look, another pomegranate in the background 🙂
I went to Paris last weekend with two friends and it was just wonderful. The weather was amazing and we walked around in the sun, sat down at cafés and bars every now and then and just relaxed.
On Sunday we went to a flea market close to Porte de Vanves. I’ve never been there before, only to Porte de Clignancourt, but the market in Porte de Vanves is much smaller so that you can actually manage to find your way through it and it has lots of smaller vintage things for the home. They say it’s not as expensive as Clignancourt and I guess it wasn’t but it doesn’t mean it was cheap either. Although I did find some things to a really good price too. These are my vintage treasures from le marché aux puces de Vanves that I’ve now placed in my home…
this glass jar
old perfume bottle
a tiny silver spoon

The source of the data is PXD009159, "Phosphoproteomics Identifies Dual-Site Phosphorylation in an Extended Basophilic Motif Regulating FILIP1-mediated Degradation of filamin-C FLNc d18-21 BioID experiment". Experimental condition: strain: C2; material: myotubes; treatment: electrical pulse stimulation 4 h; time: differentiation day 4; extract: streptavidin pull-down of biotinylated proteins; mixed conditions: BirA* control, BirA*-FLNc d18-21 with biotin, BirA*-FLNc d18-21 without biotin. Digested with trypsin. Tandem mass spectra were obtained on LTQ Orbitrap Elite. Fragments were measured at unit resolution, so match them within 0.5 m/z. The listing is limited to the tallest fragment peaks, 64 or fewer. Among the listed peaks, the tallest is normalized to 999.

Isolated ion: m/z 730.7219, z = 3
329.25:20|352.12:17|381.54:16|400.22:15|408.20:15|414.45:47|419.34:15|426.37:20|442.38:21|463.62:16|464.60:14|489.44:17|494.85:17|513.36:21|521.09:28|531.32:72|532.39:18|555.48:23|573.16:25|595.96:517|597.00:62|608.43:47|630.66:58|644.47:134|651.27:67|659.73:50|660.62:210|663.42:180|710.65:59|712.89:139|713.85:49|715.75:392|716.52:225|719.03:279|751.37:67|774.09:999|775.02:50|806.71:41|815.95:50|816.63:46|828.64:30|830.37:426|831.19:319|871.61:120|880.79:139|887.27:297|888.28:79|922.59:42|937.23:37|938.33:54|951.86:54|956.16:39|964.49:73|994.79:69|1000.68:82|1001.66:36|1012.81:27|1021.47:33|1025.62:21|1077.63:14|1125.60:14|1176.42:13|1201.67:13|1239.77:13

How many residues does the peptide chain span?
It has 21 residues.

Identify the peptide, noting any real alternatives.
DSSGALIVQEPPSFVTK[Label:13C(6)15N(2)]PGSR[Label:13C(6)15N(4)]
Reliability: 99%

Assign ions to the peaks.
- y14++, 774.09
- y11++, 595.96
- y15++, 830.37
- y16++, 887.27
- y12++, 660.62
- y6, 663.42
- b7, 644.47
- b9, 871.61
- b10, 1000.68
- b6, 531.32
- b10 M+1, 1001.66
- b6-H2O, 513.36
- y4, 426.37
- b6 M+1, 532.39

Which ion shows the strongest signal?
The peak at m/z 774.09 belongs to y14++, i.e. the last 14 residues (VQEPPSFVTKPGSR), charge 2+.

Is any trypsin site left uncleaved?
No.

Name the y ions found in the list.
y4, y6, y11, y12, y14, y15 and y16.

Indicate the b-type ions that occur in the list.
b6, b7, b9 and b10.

I have this V&A calendar at home that is both filled with beautiful pictures and some great information. Every month I learn something new about British textile design =)
Calendar from V&A
My calendar by the kitchen window
This month has this pattern called Urne from Pansa Studios and you can read about the design below.
Urne by Pansa Studios for Sanderson Fabrics
Urne by Pansa Studios
January and Fabruary had these two
Viterbo by Walter Matysiak for Sanderson Fabrics
January – Viterbo by Walter Matysiak
Pheasant by Gayonnes Ltd
February – Pheasant by Gayonnes
From now on I will share this little textile design knowledge with you on the blog in the beginning of each month!
Filed under design, prints